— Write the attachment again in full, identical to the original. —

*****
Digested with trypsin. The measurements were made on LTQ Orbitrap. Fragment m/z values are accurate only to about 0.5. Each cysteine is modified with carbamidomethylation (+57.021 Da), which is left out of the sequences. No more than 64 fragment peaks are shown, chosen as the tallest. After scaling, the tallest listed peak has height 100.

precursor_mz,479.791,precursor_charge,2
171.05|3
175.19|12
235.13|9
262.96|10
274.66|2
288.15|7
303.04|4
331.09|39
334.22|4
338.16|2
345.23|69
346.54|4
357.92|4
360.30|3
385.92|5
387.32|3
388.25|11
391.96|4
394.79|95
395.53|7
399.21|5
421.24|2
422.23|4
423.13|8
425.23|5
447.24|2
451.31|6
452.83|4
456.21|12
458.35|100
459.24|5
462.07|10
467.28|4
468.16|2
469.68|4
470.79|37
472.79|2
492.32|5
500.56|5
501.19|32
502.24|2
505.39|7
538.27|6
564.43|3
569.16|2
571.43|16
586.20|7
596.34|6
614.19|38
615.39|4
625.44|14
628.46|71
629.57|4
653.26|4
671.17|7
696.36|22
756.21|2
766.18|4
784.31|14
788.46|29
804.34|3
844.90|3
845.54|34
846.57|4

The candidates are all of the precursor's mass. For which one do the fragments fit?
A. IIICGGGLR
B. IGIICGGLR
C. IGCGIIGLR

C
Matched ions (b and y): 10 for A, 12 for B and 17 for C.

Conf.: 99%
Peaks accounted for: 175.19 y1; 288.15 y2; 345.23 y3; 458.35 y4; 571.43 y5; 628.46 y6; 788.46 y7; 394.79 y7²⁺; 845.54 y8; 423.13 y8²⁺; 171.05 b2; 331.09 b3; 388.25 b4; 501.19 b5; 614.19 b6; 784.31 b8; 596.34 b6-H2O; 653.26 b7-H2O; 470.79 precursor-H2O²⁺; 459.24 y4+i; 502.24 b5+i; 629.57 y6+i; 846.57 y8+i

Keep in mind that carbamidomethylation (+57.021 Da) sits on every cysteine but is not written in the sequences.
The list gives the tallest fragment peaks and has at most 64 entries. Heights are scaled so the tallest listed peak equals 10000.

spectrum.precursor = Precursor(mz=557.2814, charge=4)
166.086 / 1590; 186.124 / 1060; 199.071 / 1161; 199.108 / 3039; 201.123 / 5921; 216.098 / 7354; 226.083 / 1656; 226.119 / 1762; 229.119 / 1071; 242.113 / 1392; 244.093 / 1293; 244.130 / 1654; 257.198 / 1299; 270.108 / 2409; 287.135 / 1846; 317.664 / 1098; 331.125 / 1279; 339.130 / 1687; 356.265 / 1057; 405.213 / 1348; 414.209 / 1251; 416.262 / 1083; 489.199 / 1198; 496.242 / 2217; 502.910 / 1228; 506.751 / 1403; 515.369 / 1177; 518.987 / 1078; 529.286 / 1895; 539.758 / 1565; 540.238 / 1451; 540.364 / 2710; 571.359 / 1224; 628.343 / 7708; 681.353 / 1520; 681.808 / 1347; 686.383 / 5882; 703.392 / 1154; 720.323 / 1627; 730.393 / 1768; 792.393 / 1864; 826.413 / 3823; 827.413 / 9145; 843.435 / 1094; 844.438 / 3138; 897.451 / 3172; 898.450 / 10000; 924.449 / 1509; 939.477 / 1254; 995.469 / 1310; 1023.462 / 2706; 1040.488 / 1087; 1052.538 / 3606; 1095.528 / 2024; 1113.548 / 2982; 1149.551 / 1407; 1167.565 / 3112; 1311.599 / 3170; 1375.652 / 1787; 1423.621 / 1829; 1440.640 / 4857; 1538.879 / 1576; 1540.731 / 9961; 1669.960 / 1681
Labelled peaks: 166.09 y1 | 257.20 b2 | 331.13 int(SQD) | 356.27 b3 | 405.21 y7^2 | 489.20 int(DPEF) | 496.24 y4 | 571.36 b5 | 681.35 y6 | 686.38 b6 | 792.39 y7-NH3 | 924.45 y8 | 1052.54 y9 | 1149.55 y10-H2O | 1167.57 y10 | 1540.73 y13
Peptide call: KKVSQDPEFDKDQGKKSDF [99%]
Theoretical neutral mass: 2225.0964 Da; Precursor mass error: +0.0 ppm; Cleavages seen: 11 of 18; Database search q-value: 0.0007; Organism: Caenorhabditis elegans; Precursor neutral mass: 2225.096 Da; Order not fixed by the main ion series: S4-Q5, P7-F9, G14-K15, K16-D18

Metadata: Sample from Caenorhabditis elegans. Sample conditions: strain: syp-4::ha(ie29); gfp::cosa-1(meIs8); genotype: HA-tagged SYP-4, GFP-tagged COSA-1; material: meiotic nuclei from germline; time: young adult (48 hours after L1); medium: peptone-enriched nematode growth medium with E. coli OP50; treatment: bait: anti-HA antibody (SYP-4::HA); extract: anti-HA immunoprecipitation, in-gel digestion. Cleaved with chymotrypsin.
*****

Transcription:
Digested with trypsin. The measurements were made on LTQ Orbitrap. Fragment m/z values are accurate only to about 0.5. Each cysteine is modified with carbamidomethylation (+57.021 Da), which is left out of the sequences. No more than 64 fragment peaks are shown, chosen as the tallest. After scaling, the tallest listed peak has height 100.

precursor_mz,479.791,precursor_charge,2
171.05|3
175.19|12
235.13|9
262.96|10
274.66|2
288.15|7
303.04|4
331.09|39
334.22|4
338.16|2
345.23|69
346.54|4
357.92|4
360.30|3
385.92|5
387.32|3
388.25|11
391.96|4
394.79|95
395.53|7
399.21|5
421.24|2
422.23|4
423.13|8
425.23|5
447.24|2
451.31|6
452.83|4
456.21|12
458.35|100
459.24|5
462.07|10
467.28|4
468.16|2
469.68|4
470.79|37
472.79|2
492.32|5
500.56|5
501.19|32
502.24|2
505.39|7
538.27|6
564.43|3
569.16|2
571.43|16
586.20|7
596.34|6
614.19|38
615.39|4
625.44|14
628.46|71
629.57|4
653.26|4
671.17|7
696.36|22
756.21|2
766.18|4
784.31|14
788.46|29
804.34|3
844.90|3
845.54|34
846.57|4

The candidates are all of the precursor's mass. For which one do the fragments fit?
A. IIICGGGLR
B. IGIICGGLR
C. IGCGIIGLR

C
Matched ions (b and y): 10 for A, 12 for B and 17 for C.

Conf.: 99%
Peaks accounted for: 175.19 y1; 288.15 y2; 345.23 y3; 458.35 y4; 571.43 y5; 628.46 y6; 788.46 y7; 394.79 y7²⁺; 845.54 y8; 423.13 y8²⁺; 171.05 b2; 331.09 b3; 388.25 b4; 501.19 b5; 614.19 b6; 784.31 b8; 596.34 b6-H2O; 653.26 b7-H2O; 470.79 precursor-H2O²⁺; 459.24 y4+i; 502.24 b5+i; 629.57 y6+i; 846.57 y8+i

Keep in mind that carbamidomethylation (+57.021 Da) sits on every cysteine but is not written in the sequences.
The list gives the tallest fragment peaks and has at most 64 entries. Heights are scaled so the tallest listed peak equals 10000.

spectrum.precursor = Precursor(mz=557.2814, charge=4)
166.086 / 1590; 186.124 / 1060; 199.071 / 1161; 199.108 / 3039; 201.123 / 5921; 216.098 / 7354; 226.083 / 1656; 226.119 / 1762; 229.119 / 1071; 242.113 / 1392; 244.093 / 1293; 244.130 / 1654; 257.198 / 1299; 270.108 / 2409; 287.135 / 1846; 317.664 / 1098; 331.125 / 1279; 339.130 / 1687; 356.265 / 1057; 405.213 / 1348; 414.209 / 1251; 416.262 / 1083; 489.199 / 1198; 496.242 / 2217; 502.910 / 1228; 506.751 / 1403; 515.369 / 1177; 518.987 / 1078; 529.286 / 1895; 539.758 / 1565; 540.238 / 1451; 540.364 / 2710; 571.359 / 1224; 628.343 / 7708; 681.353 / 1520; 681.808 / 1347; 686.383 / 5882; 703.392 / 1154; 720.323 / 1627; 730.393 / 1768; 792.393 / 1864; 826.413 / 3823; 827.413 / 9145; 843.435 / 1094; 844.438 / 3138; 897.451 / 3172; 898.450 / 10000; 924.449 / 1509; 939.477 / 1254; 995.469 / 1310; 1023.462 / 2706; 1040.488 / 1087; 1052.538 / 3606; 1095.528 / 2024; 1113.548 / 2982; 1149.551 / 1407; 1167.565 / 3112; 1311.599 / 3170; 1375.652 / 1787; 1423.621 / 1829; 1440.640 / 4857; 1538.879 / 1576; 1540.731 / 9961; 1669.960 / 1681
Labelled peaks: 166.09 y1 | 257.20 b2 | 331.13 int(SQD) | 356.27 b3 | 405.21 y7^2 | 489.20 int(DPEF) | 496.24 y4 | 571.36 b5 | 681.35 y6 | 686.38 b6 | 792.39 y7-NH3 | 924.45 y8 | 1052.54 y9 | 1149.55 y10-H2O | 1167.57 y10 | 1540.73 y13
Peptide call: KKVSQDPEFDKDQGKKSDF [99%]
Theoretical neutral mass: 2225.0964 Da; Precursor mass error: +0.0 ppm; Cleavages seen: 11 of 18; Database search q-value: 0.0007; Organism: Caenorhabditis elegans; Precursor neutral mass: 2225.096 Da; Order not fixed by the main ion series: S4-Q5, P7-F9, G14-K15, K16-D18

Metadata: Sample from Caenorhabditis elegans. Sample conditions: strain: syp-4::ha(ie29); gfp::cosa-1(meIs8); genotype: HA-tagged SYP-4, GFP-tagged COSA-1; material: meiotic nuclei from germline; time: young adult (48 hours after L1); medium: peptone-enriched nematode growth medium with E. coli OP50; treatment: bait: anti-HA antibody (SYP-4::HA); extract: anti-HA immunoprecipitation, in-gel digestion. Cleaved with chymotrypsin.